The First Baptist Church, which has been at the corner of Chestnut and Academy streets in Oneonta for more than 110 years, is for sale.
However, members plan to continue as a congregation on a smaller scale and said they hope to keep the parsonage for use as a worship and mission center. The church has about two dozen members who attend Sunday services regularly.
“There is a lot of faith in God in the folks that are here,” said Philip Hulbert, church moderator at First Baptist Church. “There’s a collective will to try to continue the ministry, rather than find a way to disband.”
The property is listed with Exit Team Advantage Realty for $550,000 and includes the sanctuary building with offices, plus an educational wing and a 100-space parking lot.
During an interview in the book-filled pastor’s office Wednesday night, Hulbert said that two serious inquiries have been made regarding a purchase. He declined to identify the parties other than to say that they aren’t churches.
Options such as sharing the building were considered but didn’t work out, Hulbert said. Members reached a decision that the building far exceeded needs and was no longer was sustainable, so they agreed to put it on the market, he said.
Members have experienced a range of emotions about the situation but have focused on continuing their ministry, said the Rev. Gail Baird, a member of First Baptist Church.
“The church is not the building, it’s the people,” said Baird, who grew up and also was ordained in the church.
Churches in the Northeast and locally face challenges with membership levels and whether to to close or merge, not unlike school districts that face declining enrollment and rising costs, the Rev. Randolph “Randy” Palada said.
“We are experiencing the reality of changing times,” Palada said during an interview in his office Thursday.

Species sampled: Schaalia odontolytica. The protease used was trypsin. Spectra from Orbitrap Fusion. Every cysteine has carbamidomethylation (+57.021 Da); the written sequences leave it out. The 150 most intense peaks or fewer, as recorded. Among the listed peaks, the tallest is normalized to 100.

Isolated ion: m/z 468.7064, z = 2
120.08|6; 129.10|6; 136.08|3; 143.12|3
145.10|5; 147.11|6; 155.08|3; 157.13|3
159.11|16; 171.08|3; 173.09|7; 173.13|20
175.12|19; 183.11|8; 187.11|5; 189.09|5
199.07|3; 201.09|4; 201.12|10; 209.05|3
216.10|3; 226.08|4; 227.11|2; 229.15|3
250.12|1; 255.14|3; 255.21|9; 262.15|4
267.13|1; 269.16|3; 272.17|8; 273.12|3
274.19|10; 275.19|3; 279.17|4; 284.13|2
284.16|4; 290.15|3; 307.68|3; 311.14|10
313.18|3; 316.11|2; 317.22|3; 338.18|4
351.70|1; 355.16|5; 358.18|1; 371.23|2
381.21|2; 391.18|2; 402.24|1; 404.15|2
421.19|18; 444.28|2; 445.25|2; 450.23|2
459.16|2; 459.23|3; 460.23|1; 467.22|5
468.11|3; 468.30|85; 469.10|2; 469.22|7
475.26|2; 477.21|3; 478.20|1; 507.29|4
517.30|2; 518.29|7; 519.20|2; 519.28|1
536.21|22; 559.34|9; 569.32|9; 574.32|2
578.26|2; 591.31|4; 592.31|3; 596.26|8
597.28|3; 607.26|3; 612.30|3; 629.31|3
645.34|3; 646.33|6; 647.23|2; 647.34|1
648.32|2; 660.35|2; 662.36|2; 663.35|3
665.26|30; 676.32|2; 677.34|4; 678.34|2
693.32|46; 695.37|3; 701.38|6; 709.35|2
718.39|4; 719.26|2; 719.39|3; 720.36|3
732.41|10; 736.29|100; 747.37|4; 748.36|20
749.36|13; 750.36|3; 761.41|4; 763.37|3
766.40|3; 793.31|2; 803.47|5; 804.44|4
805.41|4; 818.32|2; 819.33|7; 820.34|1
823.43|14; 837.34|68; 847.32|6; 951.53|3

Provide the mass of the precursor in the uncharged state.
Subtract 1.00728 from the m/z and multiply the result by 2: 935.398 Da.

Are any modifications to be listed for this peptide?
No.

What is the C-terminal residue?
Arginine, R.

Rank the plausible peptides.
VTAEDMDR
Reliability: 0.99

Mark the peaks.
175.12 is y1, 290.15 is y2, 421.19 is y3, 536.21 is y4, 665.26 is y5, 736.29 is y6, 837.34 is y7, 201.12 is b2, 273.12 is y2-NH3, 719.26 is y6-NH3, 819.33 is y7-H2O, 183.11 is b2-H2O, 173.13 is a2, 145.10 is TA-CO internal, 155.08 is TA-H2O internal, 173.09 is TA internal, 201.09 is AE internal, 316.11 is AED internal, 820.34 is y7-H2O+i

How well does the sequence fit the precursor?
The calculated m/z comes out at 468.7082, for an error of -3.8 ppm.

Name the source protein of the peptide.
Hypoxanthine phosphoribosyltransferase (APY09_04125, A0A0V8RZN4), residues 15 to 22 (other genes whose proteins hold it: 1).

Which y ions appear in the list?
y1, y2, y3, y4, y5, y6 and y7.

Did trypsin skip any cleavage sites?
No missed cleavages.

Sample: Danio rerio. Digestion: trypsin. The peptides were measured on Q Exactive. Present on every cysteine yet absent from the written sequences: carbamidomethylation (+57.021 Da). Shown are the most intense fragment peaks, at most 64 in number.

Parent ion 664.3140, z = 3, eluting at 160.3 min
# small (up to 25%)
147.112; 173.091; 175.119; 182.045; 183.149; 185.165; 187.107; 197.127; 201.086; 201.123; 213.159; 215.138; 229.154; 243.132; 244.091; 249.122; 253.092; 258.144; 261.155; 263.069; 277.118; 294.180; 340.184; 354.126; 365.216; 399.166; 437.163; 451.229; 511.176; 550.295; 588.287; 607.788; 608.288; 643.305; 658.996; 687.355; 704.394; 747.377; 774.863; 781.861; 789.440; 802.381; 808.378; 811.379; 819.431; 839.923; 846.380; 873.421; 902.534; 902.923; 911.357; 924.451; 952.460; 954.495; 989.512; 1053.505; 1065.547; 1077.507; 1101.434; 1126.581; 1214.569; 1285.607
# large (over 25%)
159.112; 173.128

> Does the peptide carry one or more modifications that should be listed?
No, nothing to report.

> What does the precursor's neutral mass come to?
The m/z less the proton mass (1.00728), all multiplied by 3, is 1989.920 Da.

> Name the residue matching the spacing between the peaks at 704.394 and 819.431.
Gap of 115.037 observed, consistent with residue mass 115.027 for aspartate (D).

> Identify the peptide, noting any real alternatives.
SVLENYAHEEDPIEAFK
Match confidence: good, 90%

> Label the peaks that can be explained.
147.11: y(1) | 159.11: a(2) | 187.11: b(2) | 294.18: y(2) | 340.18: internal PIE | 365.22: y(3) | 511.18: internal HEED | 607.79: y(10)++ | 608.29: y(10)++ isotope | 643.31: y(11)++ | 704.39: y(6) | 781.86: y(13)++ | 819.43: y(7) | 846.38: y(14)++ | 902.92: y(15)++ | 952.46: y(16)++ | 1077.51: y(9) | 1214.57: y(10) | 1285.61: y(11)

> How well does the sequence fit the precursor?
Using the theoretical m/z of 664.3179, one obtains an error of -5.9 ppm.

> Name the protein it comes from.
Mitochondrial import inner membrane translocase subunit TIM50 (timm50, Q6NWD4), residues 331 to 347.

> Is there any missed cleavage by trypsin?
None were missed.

In 1833, the church became the first Baptist church in Oneonta, according to a historical summary.
In 1903, the congregation moved into its current building, and during the first third of the century membership reached more than 950. Also during this period, the Upstate Home orphanage, precursor to Springbrook, which serves people with special needs, had original ties to church members. Palada said he is a member of the Springbrook board.
Palada, who joined the church in 2010, said the church has money budgeted through June and is at a critical juncture.
The possibility of selling the church has been on the table at least since the congregation’s most-recent search for a minister. At the time of the search, the church’s budget was listed in documents as about $153,800, with an endowment of $400,000.
“We certainly were blessed to have wonderful benefactors,” Hulbert said. The congregation has used endowment funds, which don’t last forever, he said.
First Baptist Church membership of about 30 was declining when he became pastor, Palada said. About five new members have joined during his tenure, he said, and current membership is 20 to 25.
Palada said at the time he joined First Baptist Church, the congregation already faced financial, membership and leadership challenges. Externally, the congregation has faced the changing role of religion and church life in society, he said.
However, Palada said, he is impressed by members’ strong commitment to mission work locally and around the world. And in the face of “overwhelming challenges,” they find strength, support and love, he said.
“I did the best I could to keep the church going,” said Palada, 64, who plans to continue as First Baptist’s minister. A goal is to overcome disappointments and work toward redirection, he said.
The church’s outreach has supported Family Service Association and the Salvation Army, among other community organizations, members said. First Baptist Church is in the American Baptist Churches conference nationally and part of the local Fransego Association.
Also, many community groups have used the church for activities and program, Hulbert said, and Youth for Christ still has an office in the church building.